Rating: 4 stars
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Prince Merrick is next in line for the Evergreen crown and, as such, is expected to soon marry and begin producing heirs. Merrick knows he has no choice but to face his responsibility as the future monarch, but he also has no interest in women and wishes he could live true to his heart and find his happily ever after with a man. When the gorgeous Cassius is promoted to being Merrick’s valet, Merrick finds himself dreaming of what could be if not for his royal obligations.
After his father’s death, Cassius has been responsible for taking care of his family, and that means keeping his good job at the castle. Cassius finds himself drawn to Merrick, but he also knows there is no way for a future between a servant and the prince, and he doesn’t want to do anything to put his job and his family at risk.
As the men spend more time together and get to know one another, their attraction begins to grow into real affection. Each man begins to share more of himself and the two find that they have much in common, despite their different stations in life. As Merrick and Cassius fall in love, both wish there was a way that they could truly be together. But time is running out for them as demands for Merrick to marry become increasingly insistent. Cassius and Merrick have fallen in love and wish for a future together, but it doesn’t seem like there is any way for them to truly be together.
Ever After is a sweet, sexy, and romantic fairy tale about two star-crossed lovers from different stations in life. Merrick and Cassius are both really likable characters who start off not quite understanding one another, but soon come to realize just how alike they both are. These are two caring, sensitive guys who love their families, have a strong sense of duty, and an appreciation for the arts. The story mainly focuses on the men falling in love, but knowing that there can never be a future between them. The authors do a really nice job of showing the intensity of their feelings, both their romantic connection, as well as their pain knowing that Merrick must marry and their affair will have to come to an end. We can really feel how hard this situation is for both men, and the story has a lovely, sweepingly romantic feeling to it as the men are caught up in their feelings for one another. The plot is a little bit one track in that the whole story is really focused on the idea of these men in love but who can never have one another. But I think overall the story works quite well and I was caught up in their journey.
The main area where I struggled here is that the story is not quite fantasy and not quite contemporary. In fact, the authors note this in the blurb, saying that the story takes place “in a wintery make-believe setting that wouldn’t be considered contemporary but also isn’t based on any specific time period and doesn’t play by any traditional rules.” The book reads largely as a fantasy in just about every way. But at the same time, there are some contemporary elements thrown in, namely cars and trains. Yet the story isn’t really a contemporary either, as along with the strong fantasy feel, there are no other contemporary elements. For example, no one uses a phone, nor do they even seem to exist. And the story doesn’t seem to exist in any kind of larger contemporary world that we would recognize. This sort of hybrid world left me feeling somewhat disoriented as it isn’t quite one or the other. I am honestly not sure why the authors chose to even incorporate these few contemporary elements, as they don’t really add to the story and left me feeling very disconcerted about the time and place.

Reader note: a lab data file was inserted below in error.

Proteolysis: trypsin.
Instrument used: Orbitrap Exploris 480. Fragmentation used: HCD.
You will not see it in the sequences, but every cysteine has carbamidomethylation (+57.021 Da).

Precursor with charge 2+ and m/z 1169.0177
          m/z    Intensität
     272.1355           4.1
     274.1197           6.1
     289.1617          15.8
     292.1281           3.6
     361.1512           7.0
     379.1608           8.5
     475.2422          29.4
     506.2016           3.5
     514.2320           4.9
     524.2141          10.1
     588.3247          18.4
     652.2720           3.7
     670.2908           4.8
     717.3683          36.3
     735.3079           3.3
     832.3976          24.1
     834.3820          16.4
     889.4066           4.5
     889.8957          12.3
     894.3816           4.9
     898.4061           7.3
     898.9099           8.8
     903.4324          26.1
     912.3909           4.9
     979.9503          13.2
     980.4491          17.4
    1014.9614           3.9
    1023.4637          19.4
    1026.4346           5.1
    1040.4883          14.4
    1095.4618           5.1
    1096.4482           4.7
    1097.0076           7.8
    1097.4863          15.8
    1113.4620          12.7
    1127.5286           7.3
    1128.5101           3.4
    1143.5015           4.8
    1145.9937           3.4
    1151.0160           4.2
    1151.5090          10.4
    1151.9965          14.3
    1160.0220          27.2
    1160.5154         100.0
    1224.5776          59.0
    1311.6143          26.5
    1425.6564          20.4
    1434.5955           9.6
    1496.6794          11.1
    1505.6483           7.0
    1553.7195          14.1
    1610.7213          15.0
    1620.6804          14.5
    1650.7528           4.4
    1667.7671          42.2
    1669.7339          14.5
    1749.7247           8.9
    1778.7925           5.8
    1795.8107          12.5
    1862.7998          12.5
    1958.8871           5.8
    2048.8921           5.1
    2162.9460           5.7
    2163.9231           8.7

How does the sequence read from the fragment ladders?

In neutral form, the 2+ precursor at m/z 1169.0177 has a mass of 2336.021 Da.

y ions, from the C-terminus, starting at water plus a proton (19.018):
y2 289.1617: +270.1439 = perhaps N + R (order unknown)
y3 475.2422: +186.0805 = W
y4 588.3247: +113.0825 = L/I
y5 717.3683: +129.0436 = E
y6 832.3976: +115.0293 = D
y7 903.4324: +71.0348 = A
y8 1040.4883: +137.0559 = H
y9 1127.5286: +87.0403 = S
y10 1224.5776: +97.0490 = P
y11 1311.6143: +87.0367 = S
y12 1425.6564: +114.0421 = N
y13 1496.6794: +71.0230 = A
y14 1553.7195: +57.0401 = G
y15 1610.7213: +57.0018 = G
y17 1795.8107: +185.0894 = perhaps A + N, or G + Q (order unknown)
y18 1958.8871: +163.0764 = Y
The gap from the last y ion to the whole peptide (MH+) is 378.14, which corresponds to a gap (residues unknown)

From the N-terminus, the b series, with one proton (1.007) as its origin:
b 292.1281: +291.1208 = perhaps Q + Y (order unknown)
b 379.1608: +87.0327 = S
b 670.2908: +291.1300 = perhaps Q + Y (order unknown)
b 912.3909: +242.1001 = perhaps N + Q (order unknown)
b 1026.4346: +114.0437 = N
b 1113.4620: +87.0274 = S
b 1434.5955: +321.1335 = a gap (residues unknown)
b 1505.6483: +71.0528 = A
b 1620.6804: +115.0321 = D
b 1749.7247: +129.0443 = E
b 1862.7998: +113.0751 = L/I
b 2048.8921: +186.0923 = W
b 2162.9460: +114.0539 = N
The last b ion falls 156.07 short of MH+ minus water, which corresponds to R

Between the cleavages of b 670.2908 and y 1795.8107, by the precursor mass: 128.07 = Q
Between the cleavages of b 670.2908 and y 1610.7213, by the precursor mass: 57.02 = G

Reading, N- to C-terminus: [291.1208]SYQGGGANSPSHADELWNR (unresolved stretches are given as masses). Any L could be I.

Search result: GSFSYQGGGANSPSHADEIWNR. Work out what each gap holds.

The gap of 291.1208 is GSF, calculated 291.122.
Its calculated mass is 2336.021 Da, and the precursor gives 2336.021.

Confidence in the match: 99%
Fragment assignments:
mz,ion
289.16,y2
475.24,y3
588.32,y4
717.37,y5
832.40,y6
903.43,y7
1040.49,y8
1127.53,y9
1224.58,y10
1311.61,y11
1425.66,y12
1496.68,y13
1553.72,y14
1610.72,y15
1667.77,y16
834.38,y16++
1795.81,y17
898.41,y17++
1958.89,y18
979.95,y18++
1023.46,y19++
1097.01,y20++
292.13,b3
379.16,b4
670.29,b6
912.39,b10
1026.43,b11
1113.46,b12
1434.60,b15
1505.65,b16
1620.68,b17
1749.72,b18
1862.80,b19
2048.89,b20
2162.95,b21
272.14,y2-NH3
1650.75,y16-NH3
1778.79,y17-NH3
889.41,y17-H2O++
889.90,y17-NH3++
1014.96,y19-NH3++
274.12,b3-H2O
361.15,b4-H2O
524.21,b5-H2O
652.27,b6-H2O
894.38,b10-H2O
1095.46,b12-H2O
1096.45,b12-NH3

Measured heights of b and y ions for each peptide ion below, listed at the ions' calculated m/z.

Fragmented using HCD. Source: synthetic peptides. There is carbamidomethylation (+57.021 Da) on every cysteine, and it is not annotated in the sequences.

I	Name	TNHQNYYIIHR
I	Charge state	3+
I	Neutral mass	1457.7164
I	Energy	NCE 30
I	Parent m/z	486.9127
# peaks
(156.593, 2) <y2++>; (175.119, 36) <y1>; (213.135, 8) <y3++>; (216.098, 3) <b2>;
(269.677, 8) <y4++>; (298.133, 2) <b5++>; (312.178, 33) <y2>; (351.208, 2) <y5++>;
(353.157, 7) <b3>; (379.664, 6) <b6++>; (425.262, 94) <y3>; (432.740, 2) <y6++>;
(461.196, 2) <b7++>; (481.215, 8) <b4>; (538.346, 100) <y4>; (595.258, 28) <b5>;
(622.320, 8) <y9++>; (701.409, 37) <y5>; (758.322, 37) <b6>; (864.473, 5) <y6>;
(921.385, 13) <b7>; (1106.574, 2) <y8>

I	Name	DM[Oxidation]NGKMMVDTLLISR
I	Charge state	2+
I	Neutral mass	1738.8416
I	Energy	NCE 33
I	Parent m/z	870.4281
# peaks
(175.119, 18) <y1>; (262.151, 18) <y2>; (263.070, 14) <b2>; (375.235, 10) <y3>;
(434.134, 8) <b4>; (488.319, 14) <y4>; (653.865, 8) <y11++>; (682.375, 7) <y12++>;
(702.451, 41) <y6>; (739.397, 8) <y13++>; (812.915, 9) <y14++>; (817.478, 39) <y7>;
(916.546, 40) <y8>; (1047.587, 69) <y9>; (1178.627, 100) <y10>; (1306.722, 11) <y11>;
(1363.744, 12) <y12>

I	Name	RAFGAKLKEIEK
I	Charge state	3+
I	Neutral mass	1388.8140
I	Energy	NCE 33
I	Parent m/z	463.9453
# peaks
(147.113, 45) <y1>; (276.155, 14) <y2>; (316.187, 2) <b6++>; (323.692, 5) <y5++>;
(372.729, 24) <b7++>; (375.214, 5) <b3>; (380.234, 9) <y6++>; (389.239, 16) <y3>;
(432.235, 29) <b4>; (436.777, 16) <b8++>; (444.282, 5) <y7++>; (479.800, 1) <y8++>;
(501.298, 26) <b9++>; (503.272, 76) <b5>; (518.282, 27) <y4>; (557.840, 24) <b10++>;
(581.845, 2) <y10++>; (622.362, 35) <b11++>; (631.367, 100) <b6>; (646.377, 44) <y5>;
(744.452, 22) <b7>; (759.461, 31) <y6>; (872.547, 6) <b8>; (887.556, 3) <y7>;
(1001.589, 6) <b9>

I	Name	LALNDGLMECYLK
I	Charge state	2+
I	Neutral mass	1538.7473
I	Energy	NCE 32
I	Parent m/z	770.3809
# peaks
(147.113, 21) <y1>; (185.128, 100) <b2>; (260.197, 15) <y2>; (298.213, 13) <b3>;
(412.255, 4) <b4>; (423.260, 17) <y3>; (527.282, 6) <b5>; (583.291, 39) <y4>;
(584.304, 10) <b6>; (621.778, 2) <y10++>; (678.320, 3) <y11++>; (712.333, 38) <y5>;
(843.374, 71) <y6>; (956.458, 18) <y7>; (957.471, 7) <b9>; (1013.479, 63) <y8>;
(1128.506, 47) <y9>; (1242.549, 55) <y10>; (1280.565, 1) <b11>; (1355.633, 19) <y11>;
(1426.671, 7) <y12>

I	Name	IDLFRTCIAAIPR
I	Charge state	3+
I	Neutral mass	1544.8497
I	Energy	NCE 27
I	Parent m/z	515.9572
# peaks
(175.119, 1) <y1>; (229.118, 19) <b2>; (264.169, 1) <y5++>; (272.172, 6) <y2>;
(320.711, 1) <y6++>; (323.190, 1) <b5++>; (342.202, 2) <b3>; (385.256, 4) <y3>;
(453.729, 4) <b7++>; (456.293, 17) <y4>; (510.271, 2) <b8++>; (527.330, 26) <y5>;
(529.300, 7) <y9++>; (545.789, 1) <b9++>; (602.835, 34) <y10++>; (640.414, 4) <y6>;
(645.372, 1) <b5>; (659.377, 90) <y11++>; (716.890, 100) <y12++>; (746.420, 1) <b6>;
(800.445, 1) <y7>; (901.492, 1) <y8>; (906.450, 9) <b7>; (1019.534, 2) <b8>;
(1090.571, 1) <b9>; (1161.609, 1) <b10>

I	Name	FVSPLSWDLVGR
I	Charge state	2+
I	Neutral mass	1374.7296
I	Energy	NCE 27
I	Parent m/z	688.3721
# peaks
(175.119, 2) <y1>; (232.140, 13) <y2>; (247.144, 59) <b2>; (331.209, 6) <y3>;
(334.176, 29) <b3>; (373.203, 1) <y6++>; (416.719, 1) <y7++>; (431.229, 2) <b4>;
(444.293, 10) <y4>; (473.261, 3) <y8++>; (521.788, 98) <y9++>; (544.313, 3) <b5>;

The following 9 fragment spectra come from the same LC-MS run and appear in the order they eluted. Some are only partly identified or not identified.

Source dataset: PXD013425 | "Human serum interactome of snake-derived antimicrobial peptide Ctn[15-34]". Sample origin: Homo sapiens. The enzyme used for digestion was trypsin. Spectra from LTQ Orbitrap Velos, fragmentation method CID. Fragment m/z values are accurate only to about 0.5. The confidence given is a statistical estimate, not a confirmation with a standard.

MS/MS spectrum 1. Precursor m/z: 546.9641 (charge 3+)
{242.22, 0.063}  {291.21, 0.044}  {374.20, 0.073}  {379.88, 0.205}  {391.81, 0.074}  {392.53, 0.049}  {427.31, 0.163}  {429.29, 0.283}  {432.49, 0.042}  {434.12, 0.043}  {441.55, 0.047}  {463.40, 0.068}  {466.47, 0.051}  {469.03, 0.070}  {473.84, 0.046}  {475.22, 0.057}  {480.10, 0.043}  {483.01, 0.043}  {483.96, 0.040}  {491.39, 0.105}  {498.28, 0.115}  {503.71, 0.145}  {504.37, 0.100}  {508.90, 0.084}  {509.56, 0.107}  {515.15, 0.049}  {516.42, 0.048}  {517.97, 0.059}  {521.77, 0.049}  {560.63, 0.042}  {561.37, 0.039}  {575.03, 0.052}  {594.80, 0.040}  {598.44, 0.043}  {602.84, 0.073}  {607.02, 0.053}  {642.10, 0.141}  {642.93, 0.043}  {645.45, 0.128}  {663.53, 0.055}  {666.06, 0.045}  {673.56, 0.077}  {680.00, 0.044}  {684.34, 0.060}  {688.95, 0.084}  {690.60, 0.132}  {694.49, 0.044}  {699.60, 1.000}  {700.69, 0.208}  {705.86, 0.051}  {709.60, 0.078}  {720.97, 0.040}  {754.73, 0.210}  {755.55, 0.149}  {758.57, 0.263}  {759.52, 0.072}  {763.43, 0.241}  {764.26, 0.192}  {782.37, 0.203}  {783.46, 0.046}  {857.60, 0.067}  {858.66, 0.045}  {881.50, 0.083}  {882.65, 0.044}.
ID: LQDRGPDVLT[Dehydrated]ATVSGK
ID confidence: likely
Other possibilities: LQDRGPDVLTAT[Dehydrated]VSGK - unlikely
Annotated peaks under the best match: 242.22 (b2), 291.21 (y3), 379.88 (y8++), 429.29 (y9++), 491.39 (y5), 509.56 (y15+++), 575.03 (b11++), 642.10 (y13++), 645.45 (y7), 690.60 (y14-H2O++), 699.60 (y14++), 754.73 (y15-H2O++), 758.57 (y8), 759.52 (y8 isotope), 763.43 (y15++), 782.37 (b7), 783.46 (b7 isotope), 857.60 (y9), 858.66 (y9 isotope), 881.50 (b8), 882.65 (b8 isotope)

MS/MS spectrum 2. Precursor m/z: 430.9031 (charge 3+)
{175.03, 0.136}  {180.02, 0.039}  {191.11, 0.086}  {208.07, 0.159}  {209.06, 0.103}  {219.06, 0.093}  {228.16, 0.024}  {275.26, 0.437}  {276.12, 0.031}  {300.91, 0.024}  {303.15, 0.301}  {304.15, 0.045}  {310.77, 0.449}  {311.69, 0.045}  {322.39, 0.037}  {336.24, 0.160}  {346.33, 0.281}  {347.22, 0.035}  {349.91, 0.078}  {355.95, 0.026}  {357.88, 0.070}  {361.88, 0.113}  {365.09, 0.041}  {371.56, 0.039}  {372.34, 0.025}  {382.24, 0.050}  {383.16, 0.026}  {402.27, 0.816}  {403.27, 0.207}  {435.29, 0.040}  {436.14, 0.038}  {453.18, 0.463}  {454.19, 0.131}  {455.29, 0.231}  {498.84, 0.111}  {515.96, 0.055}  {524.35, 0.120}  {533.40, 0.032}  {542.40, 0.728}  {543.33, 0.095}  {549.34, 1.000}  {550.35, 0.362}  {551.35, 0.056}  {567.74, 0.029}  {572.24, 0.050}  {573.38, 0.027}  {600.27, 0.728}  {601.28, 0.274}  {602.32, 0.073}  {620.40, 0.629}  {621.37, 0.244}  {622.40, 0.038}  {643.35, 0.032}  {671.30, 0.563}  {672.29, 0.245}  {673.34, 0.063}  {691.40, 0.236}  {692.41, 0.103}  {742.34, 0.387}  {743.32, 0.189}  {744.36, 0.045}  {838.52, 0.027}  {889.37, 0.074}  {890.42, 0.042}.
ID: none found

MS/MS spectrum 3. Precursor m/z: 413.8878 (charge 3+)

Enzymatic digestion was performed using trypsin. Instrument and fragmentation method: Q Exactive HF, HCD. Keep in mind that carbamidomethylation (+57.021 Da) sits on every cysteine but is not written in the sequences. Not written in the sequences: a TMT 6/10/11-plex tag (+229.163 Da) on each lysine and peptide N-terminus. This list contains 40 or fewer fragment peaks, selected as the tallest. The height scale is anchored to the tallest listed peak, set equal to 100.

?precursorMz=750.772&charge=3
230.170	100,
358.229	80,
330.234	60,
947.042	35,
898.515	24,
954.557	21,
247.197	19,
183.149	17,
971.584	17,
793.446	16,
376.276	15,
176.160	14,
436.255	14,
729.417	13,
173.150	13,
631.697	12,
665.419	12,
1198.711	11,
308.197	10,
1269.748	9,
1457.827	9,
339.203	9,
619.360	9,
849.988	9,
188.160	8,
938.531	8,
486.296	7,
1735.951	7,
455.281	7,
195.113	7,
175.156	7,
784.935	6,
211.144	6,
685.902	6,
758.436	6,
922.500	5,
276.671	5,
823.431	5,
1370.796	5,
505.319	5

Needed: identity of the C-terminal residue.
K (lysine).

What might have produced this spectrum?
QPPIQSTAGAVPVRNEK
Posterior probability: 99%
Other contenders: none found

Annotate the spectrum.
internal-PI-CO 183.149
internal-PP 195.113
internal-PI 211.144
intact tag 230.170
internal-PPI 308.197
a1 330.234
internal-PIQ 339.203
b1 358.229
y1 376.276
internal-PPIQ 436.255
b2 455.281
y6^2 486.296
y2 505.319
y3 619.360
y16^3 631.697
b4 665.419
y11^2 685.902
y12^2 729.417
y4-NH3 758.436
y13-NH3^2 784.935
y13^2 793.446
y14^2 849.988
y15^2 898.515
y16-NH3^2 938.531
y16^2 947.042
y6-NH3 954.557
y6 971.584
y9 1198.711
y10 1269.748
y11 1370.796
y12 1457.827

However, overall I did enjoy this story and these characters. If you are fan of fantasy or stories with a fairy tale feel, especially with some epic romance and light angst, Ever After is a good choice.
This does sound tempting. Thank you, Jay.
Hi Jay, thanks for this review. I frittered away a significant portion of today reading it! (Bad, bad Mommy) I would largely agree with your assessment, although the hybrid world you spoke of didn’t bother me much. I just took it as a fairy tale, with its requisite belief-defying elements, and went with that. The writing style was lovely and I enjoyed the characters. The only quibble I had was the winter ball scene, which didn’t quite meet my expectations. (SPOILER: I would have had Cassius accept the invitation to dance, spend some heart-felt yet anguished moments in the prince’s arms, and then wrench himself away, to the gasps of the crowd and the bewilderment of the musicians.) In some ways, Ever After reminded me of Lilah Pace’s duology – a story that is very much rooted in time and place and definitely *not* a fairy tale. James & Ben are real, dammit! I think I just love this trope.
So glad you enjoyed it and thanks for your thoughts. And oh yes, I loved that duology so much!